Ill-conceived gas load plan
Local fertiliser manufacturing plants have been forced to
shut down for over six months last year, causing shortage of
this key input and subsequent price hike by whooping 141 per
cent in just two years, claim the representatives of the
Talking to newsmen here on Thursday they said that
ill-conceived gas load management plan badly hampered
manufacturing of urea and hence dealt a severe blow to
Non-supply of gas to fertiliser sector is hurting farmers as
well as agriculture sector besides causing maximum urea
price hike. Higher input costs and lower produce prices have
started crippling farming community. Fertiliser expenses saw
the maximum increase among all inputs during last year.
Within two years, urea prices increased by 141 per cent to
Rs1,810 per bag from Rs750 per bag in December 2009. The
government imposed two different type of taxes which
includes 16 per cent GST and Gas Infrastructure Development
Cess of 19 per cent.
Combined impact of both in current price is Rs384 per bag.
Cess impact on urea manufacturers is Rs258 per bag without
GST, however, industry passed on 50 per cent of this impact
to the farmers. But the major price increase impact of Rs537
per bag was due to severe gas curtailment.
Despite Pakistan’s current urea production capacity of 6.9
million tons, which is world’s 7th largest, the country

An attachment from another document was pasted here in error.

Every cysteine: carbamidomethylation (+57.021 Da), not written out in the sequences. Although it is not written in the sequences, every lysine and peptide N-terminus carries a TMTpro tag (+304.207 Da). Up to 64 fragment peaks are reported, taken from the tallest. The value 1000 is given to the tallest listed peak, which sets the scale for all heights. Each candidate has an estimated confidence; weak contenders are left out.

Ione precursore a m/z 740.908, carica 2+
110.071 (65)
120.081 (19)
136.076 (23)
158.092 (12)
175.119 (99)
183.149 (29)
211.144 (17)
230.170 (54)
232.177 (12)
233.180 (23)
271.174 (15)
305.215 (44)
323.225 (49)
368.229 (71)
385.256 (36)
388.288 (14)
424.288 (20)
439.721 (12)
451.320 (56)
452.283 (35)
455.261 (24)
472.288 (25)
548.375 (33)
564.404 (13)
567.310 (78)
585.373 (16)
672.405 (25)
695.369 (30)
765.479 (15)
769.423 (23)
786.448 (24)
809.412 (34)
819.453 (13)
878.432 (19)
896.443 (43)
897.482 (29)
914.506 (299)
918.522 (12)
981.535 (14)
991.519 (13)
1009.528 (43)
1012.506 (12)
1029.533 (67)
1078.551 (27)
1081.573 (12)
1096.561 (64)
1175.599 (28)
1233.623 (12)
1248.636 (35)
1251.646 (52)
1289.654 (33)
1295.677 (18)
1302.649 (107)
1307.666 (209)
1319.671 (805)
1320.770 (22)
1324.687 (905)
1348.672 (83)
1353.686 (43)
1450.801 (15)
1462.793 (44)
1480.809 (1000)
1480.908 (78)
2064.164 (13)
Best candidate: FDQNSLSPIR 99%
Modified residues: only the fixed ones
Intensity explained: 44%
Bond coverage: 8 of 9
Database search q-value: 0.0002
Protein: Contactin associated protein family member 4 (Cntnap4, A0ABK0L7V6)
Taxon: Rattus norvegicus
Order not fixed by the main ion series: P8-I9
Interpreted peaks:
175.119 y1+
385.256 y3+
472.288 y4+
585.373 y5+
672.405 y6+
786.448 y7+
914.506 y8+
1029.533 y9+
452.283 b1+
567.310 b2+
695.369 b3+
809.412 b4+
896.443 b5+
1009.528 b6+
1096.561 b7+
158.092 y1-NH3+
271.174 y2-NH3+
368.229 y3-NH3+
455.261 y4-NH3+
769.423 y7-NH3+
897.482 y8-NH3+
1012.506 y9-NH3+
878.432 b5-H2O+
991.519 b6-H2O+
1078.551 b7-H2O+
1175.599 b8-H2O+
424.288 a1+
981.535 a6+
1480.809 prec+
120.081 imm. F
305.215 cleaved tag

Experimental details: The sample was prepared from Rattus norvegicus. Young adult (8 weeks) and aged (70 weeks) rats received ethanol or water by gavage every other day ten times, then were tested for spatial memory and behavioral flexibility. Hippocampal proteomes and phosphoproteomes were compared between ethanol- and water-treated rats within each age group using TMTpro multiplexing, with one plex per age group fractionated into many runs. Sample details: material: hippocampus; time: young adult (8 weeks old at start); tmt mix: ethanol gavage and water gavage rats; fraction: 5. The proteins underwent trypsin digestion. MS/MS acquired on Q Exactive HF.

spent around $783 million on importing urea and the
government had to give a subsidy of over Rs54 billion on
Despite industry made an investment of $2.3 billion in last
three years on new capacity, the country is sitting on an
idle urea capacity of 2.0 million tons while urea is being
imported spending precious foreign exchange.
Farmers are the real loser in this scenario where due to
massive gas curtailments and ill planning in gas
distribution, farmers had to face a loss of Rs127 billion on
increased urea price in two years.
Manufacturing of fertiliser requires natural gas as
feedstock raw material. The chemical composition of urea
makes it impossible to use any alternative raw material.
Based on this fact, fertiliser sector had been given
priority for gas supply by the government after fulfilling
the requirement of domestic consumers. This priority is
clearly established in the ECC approved Gas Load Management
Policy 2005 as well.
All fertiliser manufacturing concerns have signed a Gas
Sale/Purchase Agreement (GSPA) for supply of natural gas to
their respective plants for production of fertiliser. The
GSPA is for a 12 month supply of an agreed quantity of gas.
On the contrary, gas supply to the fertiliser sector gets
cut off while General Industrial Consumers, with only
9-month GSPA, are being provided gas even in winters for 4
days a week. This is a blatant violation as the 9-month GSPA
does not include winter gas supply.
Courtesy: The DAWN